This article originally appeared at elEconomista.es, an online Spanish business news website. Click here for the original version of this article, in Spanish.
It seems that some US private equity funds and hedge funds are getting ready to invest in troubled Spanish community banks, also known as cajas. As already reported by the Spanish media, George Soros and John Paulson met with some representatives to discuss strategic investments after some of the cajas decided to go public.
That said, not everybody feels the same about these kind of investments, especially at a time where Spain’s financial system is under a huge amount of pressure from international forces to finally come clean about their exposure to the troubled housing market in the country.
A couple of weeks ago, the Bank of Spain said that banks and cajas would need a total of 15.1 billion euros in extra capital to confront potential losses from the mortgage and construction sector in the country.
Also, the cajas are now undergoing a deep reform, including the consolidation and some merging between certain entities, so it is unclear what will happen to the controlling power that some local governments have in community banks if they finally decide to go public.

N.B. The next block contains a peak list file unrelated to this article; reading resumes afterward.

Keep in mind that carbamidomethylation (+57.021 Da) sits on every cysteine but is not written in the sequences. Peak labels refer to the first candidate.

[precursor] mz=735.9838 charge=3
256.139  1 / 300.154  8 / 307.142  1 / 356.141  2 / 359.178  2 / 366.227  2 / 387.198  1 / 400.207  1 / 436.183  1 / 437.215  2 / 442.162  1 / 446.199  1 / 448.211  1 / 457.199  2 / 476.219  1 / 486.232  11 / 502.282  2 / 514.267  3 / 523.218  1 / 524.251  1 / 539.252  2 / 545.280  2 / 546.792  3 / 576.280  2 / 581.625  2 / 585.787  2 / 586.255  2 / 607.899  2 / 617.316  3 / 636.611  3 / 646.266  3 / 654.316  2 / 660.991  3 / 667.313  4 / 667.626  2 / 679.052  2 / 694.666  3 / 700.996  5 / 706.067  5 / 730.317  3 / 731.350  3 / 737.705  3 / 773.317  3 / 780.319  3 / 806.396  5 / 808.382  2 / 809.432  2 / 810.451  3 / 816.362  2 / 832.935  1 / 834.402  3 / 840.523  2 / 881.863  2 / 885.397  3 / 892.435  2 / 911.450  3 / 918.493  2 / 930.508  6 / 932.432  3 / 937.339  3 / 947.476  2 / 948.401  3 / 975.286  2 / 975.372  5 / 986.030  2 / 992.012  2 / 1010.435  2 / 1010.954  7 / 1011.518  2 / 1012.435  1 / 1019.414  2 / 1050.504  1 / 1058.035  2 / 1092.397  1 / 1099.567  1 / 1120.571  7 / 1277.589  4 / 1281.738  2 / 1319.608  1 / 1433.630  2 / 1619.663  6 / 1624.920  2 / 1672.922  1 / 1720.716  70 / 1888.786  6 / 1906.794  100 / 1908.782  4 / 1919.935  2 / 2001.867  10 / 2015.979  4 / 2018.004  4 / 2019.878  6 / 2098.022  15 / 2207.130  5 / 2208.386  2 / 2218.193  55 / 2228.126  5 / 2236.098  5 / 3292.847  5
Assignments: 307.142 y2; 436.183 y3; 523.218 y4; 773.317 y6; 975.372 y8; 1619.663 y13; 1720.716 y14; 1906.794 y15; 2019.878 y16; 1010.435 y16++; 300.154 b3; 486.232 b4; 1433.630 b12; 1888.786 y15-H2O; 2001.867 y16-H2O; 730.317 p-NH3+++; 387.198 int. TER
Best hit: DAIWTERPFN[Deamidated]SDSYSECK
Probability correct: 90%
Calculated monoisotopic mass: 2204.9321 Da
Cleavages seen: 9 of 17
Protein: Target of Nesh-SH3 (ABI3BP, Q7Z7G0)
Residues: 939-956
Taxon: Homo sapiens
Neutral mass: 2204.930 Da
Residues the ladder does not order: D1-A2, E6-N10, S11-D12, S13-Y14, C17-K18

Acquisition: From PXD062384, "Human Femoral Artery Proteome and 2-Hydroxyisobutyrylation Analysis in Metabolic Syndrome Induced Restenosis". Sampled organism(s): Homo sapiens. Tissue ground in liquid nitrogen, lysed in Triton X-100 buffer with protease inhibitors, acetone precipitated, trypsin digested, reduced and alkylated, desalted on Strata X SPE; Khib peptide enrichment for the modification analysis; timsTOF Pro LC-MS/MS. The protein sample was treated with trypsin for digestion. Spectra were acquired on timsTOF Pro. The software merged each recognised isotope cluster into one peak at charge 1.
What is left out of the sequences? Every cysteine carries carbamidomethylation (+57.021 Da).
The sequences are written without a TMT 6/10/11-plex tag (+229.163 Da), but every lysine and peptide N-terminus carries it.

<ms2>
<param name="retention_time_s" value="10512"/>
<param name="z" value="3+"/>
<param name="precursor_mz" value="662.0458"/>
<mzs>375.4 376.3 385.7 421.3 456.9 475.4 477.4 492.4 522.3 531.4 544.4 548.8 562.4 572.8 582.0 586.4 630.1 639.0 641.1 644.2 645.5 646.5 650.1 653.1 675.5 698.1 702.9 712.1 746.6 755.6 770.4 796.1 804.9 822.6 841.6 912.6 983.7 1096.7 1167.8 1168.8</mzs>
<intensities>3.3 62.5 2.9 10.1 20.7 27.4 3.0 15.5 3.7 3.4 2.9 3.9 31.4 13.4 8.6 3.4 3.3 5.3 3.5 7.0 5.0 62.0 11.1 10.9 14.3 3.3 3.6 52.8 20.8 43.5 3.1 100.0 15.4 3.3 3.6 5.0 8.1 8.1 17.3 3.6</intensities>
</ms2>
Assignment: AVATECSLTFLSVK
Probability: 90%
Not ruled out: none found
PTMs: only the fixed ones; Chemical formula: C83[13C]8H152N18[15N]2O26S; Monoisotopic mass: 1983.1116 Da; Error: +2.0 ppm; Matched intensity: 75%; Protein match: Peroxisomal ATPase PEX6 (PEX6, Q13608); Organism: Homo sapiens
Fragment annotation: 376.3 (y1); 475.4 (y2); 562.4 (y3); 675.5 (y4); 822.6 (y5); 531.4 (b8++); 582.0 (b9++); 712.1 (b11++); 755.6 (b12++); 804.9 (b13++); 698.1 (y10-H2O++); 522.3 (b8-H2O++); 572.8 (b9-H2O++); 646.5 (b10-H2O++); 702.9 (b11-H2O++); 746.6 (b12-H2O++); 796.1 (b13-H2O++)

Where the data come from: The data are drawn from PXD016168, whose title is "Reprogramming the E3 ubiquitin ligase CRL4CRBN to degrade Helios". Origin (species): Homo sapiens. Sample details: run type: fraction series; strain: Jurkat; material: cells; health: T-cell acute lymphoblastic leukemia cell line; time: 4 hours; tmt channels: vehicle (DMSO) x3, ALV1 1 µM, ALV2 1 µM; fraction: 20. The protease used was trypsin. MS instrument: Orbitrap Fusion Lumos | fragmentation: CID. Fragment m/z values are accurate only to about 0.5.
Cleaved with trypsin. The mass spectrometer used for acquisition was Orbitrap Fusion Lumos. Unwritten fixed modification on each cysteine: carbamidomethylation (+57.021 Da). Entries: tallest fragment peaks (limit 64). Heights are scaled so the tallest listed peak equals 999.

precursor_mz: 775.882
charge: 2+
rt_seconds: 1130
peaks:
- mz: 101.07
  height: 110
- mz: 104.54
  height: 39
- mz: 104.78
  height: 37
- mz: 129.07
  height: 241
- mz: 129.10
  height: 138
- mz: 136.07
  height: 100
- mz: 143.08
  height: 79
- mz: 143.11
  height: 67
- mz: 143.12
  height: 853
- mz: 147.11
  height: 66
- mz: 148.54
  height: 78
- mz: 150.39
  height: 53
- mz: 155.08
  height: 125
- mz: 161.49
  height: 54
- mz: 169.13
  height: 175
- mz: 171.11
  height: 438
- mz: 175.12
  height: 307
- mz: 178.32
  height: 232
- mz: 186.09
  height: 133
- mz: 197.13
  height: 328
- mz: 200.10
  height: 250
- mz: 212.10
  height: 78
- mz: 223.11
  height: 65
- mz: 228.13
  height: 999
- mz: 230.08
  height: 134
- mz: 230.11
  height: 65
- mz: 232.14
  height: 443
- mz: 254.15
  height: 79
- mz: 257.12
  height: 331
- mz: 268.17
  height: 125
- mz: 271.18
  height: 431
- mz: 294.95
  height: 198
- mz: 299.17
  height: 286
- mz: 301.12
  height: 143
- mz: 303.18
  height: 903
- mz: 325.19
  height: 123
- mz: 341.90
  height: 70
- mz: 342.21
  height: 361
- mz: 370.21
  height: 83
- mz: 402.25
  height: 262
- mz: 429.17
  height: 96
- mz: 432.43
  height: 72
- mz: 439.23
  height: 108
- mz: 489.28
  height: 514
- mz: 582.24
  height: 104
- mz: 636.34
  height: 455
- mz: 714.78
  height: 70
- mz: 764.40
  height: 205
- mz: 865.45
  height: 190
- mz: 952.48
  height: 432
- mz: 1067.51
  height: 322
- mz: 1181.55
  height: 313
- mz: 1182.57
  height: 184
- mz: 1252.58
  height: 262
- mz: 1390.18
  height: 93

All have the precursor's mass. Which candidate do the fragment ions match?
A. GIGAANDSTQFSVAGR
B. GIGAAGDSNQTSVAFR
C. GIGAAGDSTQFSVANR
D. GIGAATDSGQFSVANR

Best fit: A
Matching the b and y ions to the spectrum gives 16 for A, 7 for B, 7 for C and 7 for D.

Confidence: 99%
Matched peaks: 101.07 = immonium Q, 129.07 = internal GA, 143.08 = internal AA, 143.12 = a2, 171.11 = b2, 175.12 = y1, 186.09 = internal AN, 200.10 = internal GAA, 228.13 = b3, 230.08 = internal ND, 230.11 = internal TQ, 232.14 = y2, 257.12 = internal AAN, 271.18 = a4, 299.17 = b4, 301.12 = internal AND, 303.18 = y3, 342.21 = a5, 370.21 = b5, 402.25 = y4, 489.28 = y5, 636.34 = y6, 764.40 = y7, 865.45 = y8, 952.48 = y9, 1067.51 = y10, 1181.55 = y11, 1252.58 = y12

For Karim Khairallah, managing director of Oaktree Capital, this reform is still “completely unclear” while nobody knows “how much of it will be implemented.”
“Who’s going to be interested in a bank that is currently undergoing a huge restructuring process?” he asked.
While Oaktree Capital is one of the main creditors for major Spanish companies like Panrico and Campofrio, its managing director still recognises that the economic situation in the country “is horrible.”
In his opinion, there has been a lot of talk from the government about labour and other important reforms, but “we still haven’t see any results yet.”
When asked whether any U.S. private equity funds would be interested in investing in any of the cajas, Khairallah said that if they went ahead with any capital injection, “they’re going to ask for some controlling share in the banks, and that would create some friction with local governments that until now had control over the cajas.”
Khairallah´s position is not far from Moody´s view. The rating agency just downgraded 30 banks in Spain today.
NOW WATCH: Money & Markets videos
Business Insider Emails & Alerts
Site highlights each day to your inbox.